I was dealing with some writer’s block this week, it happens from time to time.
But rather than try and force myself to craft some fine piece of personal finance wisdom (it wouldn’t happen), I’ve decided to opt for the ‘stream of consciousness’ approach, and download a bunch of money-stuff that’s been on my brain over the past couple of weeks.
I’m calling this, “Mixed Bills”. Here goes….
How about that TFSA, eh?
…..One of the best things about being Canadian is having the ability to own a TFSA, which, for the uninitiated, stands for Tax-Free Savings Account. The TFSA is a government registered investment account which was introduced in 2009.
What’s unique about the TFSA is that it’s not meant for retirement savings, as many tax sheltered accounts tend to be. While you could certainly use the funds in a TFSA for that purpose, Canadians have RRSPs for retirement savings.
You can contribute $5500 to a TFSA each calendar year, and anytime you withdraw funds, there are zero tax implications.
Not only that, but if you remove money from your TFSA during the year, you can re-contribute the full amount that was withdrawn, providing that you wait until after December 31st.
What’s In A Name?
The TFSA name is deceiving. While funds can be held in an actual ‘savings account’, earning a paltry interest rate, you can invest the funds in a TFSA any way you’d like i.e. mutual funds, stocks, ETFs, you name it.
In theory, if you’re a savvy trader who can make a killing on the markets, with no tax on capital gains, a TFSA can become a literal gold mine. Heck, any passive index investor can do really well.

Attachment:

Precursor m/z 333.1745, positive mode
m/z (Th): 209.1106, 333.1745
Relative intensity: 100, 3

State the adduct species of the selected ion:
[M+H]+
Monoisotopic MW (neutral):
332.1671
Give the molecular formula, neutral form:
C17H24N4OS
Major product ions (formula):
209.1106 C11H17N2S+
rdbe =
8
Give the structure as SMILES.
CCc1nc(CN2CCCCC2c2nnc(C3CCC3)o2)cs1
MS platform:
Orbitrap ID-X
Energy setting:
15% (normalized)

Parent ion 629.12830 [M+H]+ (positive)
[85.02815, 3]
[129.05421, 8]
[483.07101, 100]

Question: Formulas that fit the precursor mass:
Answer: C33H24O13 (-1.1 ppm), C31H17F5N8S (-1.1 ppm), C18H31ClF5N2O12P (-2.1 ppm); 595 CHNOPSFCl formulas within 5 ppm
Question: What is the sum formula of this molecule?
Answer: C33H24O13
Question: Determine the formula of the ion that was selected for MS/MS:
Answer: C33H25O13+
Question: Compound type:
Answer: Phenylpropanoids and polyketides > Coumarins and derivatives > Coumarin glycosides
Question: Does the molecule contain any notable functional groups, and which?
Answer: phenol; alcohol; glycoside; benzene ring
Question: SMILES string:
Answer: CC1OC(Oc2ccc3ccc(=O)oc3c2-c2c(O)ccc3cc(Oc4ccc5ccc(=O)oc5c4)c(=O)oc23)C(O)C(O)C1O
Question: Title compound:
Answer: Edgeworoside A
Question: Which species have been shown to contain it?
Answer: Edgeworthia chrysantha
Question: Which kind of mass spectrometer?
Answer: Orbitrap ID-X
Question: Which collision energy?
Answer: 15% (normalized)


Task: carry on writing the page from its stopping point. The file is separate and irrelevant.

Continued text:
There are several instances where very knowledgeable investors have turned the $57,500 lifetime contribution limit into portfolios worth over $1MM, in less than 10 years.
The Canada Revenue Agency (Canadian IRS) doesn’t like these folks mind you, but there’s nothing they can do about it, as investors are simply playing by the rules the government created.
TFSAs And The Cannabis Craze
What I’m noticing lately however, is that the TFSA account has become a boon for Canadian cannabis investors, many of whom don’t have the same investing pedigree as experienced securities traders.
Just this month, I’ve heard of two people who hold over $400,000 in a TFSA account that has a lifetime contribution limit less than $60,000. All of this growth would have to have occurred within the last 4 years.
In one instance, the investor is 30 years old, and makes about $35,000/a. The only thing he holds is cannabis stock.
Do I recommend cannabis as a sound investment strategy? Definitely not, but it’s another example that we are living in crazy times….
…….I noticed some subscription creep happening recently. It’s well documented in this blog that we run a pretty frugal operation here at the MMM household, but we’re certainly not immune to letting things slide from time to time.
I was going through my credit card statement, and I realized that I was paying for Crave TV, a streaming TV service similar to Netflix. For the past few years, I’ve subscribed for a 30-day period in order to watch one of my favourite shows (Bosch, starring Titus Welliver)